My CR personal defaults for LPs are:
Pitch Protection=on

And note that CR let’s you save you own presets like that (use the “Custom…” from the drop-down at the bottom left of the CR window to save a named pre-set of any current settings


Paul, Peter, steve, koz,

How does DeClicker.ny compare with this old(?) software. Does it still exist ? Should it ?

I can’t comment on DeClicker.ny as I’ve never used it. I did use ClickRepair extensively (eventually) when I was converting my vinyl LPs to digibits. I started out with assiduous manual click identification and careful fixing with Audacity’s Repair effect.

Just after I’d finished about 4-5 days work on an LP that wasn’t available on CD (Kate & Anna McGarrigle’s Pronto Monto - thank you NOT Warner Brothers) Koz gave me a steer to ClickRepair. I ran it against my already Manually repaired WAV and it found a lot more clicks. So I discarded my Manual repair and ran the initial WAV recording through ClickRepair - much better results and MUCH quicker - minutes rather than days.

My touchstone project for this is the LP I had of Joshua Rifkin playing Scott Joplin Rags (also not available on CD at the time). It had been lent to friends for parties (a big mistake, I know) and became really unplayable - well it played, but it was unlistenable with so many pops and scratches. I recorded this an ran this through ClickRepair and the results we amazing, a pristine clean recording with no obvious artifacts - and I listen on QUAD ELS-57 electrostatic speakers powered by QUAD 33/302 amps and a Rega Planet CD deck- so the high end of hi-fi.

Yes it does still exist - and yes I think it should.

The app was built by a clever Australian mathematician called Brian Davies. Like me he was converting LPs and soon realized that the could probably make the repairs that he was doing manually by writing a software app for the job. The result was this tightly-focused niche app designed o do just that job - and what a job, used properly it produces almost magical results.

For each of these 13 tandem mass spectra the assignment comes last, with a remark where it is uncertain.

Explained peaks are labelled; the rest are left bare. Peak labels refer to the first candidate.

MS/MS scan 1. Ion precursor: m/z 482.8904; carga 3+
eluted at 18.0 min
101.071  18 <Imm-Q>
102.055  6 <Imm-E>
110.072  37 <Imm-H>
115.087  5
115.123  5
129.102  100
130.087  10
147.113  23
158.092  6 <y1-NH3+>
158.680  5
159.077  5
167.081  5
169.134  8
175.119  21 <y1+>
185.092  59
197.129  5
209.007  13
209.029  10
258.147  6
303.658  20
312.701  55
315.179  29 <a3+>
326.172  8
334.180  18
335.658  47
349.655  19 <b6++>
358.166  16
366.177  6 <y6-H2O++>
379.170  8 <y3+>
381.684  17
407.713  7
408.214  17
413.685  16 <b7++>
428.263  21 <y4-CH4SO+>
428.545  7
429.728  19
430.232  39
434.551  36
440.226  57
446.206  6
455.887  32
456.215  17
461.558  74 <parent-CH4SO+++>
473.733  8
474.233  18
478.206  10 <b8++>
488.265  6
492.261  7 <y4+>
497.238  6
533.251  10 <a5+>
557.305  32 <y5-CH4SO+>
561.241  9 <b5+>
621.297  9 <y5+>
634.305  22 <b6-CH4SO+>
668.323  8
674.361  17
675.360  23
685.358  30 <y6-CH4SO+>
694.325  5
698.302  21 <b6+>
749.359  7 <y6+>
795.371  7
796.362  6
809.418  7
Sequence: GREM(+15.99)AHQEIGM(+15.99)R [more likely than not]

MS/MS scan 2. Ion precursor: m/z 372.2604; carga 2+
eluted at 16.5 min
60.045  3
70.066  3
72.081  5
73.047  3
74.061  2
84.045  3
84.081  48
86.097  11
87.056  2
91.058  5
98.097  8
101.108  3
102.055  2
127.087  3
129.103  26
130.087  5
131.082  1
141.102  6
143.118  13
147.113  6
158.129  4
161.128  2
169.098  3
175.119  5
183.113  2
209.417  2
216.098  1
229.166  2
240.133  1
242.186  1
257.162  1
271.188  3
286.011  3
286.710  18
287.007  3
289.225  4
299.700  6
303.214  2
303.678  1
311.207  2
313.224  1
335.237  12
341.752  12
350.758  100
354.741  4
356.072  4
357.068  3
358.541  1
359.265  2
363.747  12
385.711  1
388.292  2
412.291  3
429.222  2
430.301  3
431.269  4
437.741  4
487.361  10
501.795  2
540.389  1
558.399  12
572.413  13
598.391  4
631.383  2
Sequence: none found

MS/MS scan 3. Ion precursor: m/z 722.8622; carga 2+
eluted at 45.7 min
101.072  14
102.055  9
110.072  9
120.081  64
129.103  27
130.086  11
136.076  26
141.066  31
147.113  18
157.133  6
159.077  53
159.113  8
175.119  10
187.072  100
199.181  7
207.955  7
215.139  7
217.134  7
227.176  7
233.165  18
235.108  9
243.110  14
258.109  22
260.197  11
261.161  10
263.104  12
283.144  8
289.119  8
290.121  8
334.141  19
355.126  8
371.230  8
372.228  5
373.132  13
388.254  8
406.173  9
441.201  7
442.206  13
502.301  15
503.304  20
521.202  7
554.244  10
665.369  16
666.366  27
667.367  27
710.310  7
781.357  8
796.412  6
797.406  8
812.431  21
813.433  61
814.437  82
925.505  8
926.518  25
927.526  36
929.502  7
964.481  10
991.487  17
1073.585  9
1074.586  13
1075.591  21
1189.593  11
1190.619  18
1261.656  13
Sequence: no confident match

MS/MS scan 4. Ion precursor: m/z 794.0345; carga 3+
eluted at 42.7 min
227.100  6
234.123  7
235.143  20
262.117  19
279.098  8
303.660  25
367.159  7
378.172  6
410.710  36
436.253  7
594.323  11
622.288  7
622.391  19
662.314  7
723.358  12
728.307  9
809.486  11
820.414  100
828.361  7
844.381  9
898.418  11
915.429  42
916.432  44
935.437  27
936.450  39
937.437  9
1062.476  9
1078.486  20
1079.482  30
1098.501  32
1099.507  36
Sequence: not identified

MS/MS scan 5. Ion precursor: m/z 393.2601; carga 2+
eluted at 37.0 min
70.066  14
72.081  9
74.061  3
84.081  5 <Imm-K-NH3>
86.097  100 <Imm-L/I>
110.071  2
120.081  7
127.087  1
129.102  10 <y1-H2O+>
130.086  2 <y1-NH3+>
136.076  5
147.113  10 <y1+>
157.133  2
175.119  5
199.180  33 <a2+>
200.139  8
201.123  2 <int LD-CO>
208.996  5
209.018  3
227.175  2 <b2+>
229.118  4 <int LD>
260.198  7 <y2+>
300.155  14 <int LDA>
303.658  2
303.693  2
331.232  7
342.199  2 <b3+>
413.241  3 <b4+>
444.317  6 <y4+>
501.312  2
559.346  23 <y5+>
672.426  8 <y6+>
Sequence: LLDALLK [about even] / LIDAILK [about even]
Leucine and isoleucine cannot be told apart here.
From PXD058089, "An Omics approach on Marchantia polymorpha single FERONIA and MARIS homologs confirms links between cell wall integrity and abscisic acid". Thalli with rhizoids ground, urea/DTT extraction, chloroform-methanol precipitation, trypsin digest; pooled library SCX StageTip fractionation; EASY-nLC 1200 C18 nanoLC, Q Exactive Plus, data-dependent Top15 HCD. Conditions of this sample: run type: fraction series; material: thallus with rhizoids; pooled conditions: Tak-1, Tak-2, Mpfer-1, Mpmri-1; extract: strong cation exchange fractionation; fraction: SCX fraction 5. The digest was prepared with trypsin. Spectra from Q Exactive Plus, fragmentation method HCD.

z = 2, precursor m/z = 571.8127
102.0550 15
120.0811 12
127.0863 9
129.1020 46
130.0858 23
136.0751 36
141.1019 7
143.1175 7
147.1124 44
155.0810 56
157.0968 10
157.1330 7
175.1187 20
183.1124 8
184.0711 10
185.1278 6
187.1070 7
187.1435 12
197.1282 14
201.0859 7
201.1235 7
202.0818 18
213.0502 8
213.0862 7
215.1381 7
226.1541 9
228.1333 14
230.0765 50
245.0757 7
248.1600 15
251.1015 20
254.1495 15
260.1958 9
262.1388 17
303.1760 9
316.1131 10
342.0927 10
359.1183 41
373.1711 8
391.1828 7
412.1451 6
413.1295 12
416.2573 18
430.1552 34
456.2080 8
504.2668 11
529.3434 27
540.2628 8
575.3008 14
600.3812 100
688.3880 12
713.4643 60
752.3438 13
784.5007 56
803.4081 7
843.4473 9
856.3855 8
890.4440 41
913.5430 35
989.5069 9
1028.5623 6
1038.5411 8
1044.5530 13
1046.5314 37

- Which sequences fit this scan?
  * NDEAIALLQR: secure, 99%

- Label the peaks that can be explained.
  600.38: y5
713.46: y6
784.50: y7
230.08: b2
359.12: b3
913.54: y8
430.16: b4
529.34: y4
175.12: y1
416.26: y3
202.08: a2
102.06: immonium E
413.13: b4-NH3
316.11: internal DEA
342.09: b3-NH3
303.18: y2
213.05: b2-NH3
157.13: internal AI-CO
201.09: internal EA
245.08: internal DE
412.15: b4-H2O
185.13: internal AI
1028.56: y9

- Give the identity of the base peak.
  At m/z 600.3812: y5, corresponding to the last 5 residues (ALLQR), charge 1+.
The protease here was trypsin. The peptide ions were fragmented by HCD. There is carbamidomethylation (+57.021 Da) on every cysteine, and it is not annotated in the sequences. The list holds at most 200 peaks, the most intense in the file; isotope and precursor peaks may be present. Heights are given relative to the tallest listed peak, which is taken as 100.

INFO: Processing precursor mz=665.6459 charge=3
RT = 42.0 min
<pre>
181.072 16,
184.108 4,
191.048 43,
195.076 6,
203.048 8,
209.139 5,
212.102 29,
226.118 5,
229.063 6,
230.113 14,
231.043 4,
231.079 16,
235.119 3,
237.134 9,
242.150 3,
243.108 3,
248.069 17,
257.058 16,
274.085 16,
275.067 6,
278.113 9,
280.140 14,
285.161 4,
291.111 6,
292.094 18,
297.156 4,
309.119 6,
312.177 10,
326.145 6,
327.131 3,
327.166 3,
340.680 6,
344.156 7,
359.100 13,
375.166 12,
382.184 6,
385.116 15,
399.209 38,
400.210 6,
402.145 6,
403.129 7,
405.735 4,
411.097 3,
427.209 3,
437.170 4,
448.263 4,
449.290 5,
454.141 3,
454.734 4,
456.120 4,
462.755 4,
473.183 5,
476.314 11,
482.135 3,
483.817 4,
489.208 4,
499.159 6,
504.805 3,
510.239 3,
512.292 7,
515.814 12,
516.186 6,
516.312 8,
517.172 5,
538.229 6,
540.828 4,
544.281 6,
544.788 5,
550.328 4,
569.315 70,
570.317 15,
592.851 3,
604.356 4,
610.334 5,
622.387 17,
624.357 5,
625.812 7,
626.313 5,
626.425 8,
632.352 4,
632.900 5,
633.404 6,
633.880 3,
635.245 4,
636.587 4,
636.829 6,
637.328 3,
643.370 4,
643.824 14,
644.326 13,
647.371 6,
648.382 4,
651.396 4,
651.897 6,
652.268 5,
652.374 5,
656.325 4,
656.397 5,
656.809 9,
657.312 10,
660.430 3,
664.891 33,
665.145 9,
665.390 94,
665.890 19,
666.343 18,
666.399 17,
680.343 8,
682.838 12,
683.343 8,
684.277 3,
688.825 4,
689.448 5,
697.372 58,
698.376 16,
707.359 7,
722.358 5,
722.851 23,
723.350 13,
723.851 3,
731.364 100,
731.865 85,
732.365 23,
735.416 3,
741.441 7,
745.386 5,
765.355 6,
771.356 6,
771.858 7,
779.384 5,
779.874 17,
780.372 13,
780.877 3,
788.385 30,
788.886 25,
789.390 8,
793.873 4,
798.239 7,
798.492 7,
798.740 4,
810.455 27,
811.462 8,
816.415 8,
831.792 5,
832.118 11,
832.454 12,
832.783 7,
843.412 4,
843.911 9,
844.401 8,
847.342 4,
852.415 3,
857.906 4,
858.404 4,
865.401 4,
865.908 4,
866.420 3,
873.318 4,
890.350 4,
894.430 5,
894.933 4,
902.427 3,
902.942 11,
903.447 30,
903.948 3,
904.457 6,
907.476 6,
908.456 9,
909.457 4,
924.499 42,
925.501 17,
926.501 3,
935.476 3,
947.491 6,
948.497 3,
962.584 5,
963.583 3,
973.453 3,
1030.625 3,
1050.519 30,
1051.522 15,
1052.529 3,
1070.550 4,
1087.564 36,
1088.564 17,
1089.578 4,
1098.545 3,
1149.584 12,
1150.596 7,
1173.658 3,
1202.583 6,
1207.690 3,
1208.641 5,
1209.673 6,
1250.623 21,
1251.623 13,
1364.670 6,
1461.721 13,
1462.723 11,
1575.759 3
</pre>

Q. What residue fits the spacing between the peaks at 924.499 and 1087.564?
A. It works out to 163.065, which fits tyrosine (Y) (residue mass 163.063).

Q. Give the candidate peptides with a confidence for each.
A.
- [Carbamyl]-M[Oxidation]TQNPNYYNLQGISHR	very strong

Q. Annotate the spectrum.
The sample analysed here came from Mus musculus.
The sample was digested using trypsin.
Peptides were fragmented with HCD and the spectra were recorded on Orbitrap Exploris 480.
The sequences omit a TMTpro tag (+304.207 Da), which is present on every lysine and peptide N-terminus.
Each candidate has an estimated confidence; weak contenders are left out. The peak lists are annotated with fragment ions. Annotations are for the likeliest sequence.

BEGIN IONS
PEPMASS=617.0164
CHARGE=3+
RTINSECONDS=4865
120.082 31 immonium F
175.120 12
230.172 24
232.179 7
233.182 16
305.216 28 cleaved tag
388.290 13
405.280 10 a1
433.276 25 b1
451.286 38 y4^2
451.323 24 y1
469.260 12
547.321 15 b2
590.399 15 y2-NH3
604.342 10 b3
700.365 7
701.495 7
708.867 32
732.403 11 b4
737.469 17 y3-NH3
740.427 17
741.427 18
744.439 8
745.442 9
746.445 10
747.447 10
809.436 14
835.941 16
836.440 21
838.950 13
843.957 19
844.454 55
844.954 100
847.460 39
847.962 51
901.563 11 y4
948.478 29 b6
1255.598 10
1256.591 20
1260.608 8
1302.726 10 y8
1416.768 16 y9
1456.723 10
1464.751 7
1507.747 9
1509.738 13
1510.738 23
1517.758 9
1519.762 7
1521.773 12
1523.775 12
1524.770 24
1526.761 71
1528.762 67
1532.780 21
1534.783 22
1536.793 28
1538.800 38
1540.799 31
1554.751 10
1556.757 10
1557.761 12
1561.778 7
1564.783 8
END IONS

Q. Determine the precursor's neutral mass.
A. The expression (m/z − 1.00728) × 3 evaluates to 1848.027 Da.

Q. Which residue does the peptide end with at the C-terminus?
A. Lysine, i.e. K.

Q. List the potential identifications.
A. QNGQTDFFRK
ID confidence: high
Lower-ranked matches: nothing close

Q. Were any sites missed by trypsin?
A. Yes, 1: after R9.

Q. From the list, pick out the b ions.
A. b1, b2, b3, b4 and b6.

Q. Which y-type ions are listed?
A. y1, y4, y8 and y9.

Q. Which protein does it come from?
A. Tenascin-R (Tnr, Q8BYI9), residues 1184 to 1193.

1. It not only exists, Brian updates it regularly and once you have bought your initial license all future upgrades are free.

So it may be “old software” but it still works and it is still maintained - BTW it’s of similar vintage to Audacity.

2) I think it “should exist” as it produces such amazingly good results and is so tightly focused on its job - no extra features, no frills and furbelows.

One of it’s really good features is that when you are tuning it for you use you can listen to
a) the repaired output stream, or
b) the data that is being removed
c) the input stream
as you tweak the parameters

The b) removed data playback is extremely useful as it means you can ensure you are not removing too much music (does DeClicker.ny do that?).

And once you have tuned its parameters for your own use you can (mostly) just run it automatically, much quicker. The only time I changed the settings was when I was recording an LP set of old blues recordings that were obviously recorded from old 78s (and not very well) onto vinyl.

Aside: Gale always hated ClickRepair and inveighed against it a lot as it uses Java, that never bothered me.


Thanks for reply. :smiley: I asked because their website seemed to be down and I was wondering if this was temporary or permanent. :smiley: I guess I should have noted that. :wink:

I hear now from a poster on Steve Hoffman’s site that Brian is very ill.

Where Frannypoo writes:

I emailed and received a response from Brian Davies, the developer of ClickRepair. Brian indicated that "I am too ill to continue and don’t expect to recover. …

So I’m guessing this may be the end of the road for ClickRepair :cry:

I’ll do some more digging next week …